A week later I got the check with a cover letter.  It was a form letter that never referenced my letter. I found that odd.  Then I turned over the check. Above the signature line was this stamped statement:


The “Owner Loyalty Incentive” was not an owner loyalty incentive. It was a legal settlement. The misrepresentation — or lack of proper representation — is what truly bothered me. The agent never positioned the “incentive” as a legal settlement, and the form cover letter even refers to it as a “goodwill gesture.” In that moment they turned this from a decent, personal interaction that engendered deeper loyalty to a negative, arms-length legal transaction. The manner of doing this, this sleight of hand, I found truly offensive. (I’ll liken it to Radar O’Reilly on M*A*S*H slipping papers in front of Colonel Blake for his signature.)

I had revise my above evaluation on the 5-star scale for one dimension:

Fair Outcomes: Distributive Justice. I was treated respectfully as a long term, loyal customer. However, I did not get updates in the promised timeframe, and I had to call to get the updates. And they misrepresented the nature of the “Owner Loyalty Incentive.” *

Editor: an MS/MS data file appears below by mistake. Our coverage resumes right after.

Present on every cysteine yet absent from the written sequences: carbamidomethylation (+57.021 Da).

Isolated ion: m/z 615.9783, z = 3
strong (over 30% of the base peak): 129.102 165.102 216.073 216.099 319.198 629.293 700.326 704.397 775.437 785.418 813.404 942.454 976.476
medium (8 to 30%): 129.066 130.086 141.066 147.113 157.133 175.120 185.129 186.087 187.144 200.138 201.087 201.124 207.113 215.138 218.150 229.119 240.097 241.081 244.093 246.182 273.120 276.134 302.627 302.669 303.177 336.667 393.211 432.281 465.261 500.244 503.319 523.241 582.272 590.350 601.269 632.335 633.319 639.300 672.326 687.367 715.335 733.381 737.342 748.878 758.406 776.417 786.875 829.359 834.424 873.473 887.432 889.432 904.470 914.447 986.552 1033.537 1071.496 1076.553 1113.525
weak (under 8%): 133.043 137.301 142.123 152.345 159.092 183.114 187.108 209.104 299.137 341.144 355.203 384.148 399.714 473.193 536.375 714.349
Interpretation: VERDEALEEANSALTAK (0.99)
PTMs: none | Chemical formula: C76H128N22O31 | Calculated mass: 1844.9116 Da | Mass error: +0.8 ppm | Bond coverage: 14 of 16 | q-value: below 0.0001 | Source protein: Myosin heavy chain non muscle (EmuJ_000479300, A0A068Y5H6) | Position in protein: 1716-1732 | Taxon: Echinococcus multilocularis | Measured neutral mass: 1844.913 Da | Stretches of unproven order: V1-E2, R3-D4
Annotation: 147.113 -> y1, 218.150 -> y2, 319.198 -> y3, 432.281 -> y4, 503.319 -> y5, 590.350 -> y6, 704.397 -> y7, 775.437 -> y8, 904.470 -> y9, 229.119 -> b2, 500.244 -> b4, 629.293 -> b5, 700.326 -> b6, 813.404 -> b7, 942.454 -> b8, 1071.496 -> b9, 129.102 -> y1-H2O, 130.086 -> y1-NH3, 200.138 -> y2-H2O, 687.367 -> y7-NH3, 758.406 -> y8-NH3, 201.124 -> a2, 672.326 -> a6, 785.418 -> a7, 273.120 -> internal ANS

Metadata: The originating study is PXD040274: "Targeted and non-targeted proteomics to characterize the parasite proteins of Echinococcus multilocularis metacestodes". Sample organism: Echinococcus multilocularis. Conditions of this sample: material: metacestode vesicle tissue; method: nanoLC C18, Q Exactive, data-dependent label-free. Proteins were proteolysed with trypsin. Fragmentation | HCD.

Concurrent with this article I wrote to the senior management of Subaru of American and Subaru of New England. (See my note below on their response.) The critical message to them related this misrepresentation (likely promulgated by their lawyers):

Every bit of goodwill that you earned by treating me right was lost in that instant.

The positive Outcome and Procedural aspects of the service recovery were overwhelmed by that last Procedural action.  When my 2007 Legacy needs to be retired, will I look at Subarus? Yes. Will I look at other cars? Yes. Service Recovery turned sour.  How sad that we let lawyers mess up good business practices.

But then, Subaru righted the wrong…

September 2007.  An update…

Subaru Customer Care took my letter to heart in a fashion that I have never seen with any other company to which I have written.  Rather than just utter some hollow words — what I call “hollow empathy” — they acknowledged my point of view and have revised their procedures regarding the owners loyalty incentives.  How often have you ever heard of a company doing that? My faith in the company has been reaffirmed. They also extended an offer to me that helped right the wrong. Based upon my latest interaction, I have to change my ratings to 5 or 4 stars in all three phases of Service Recovery.

And I still love my new Legacy Wagon. I can only hope when this one needs to be retired, they have reinstituted this model.

February 2010.  A Further Update…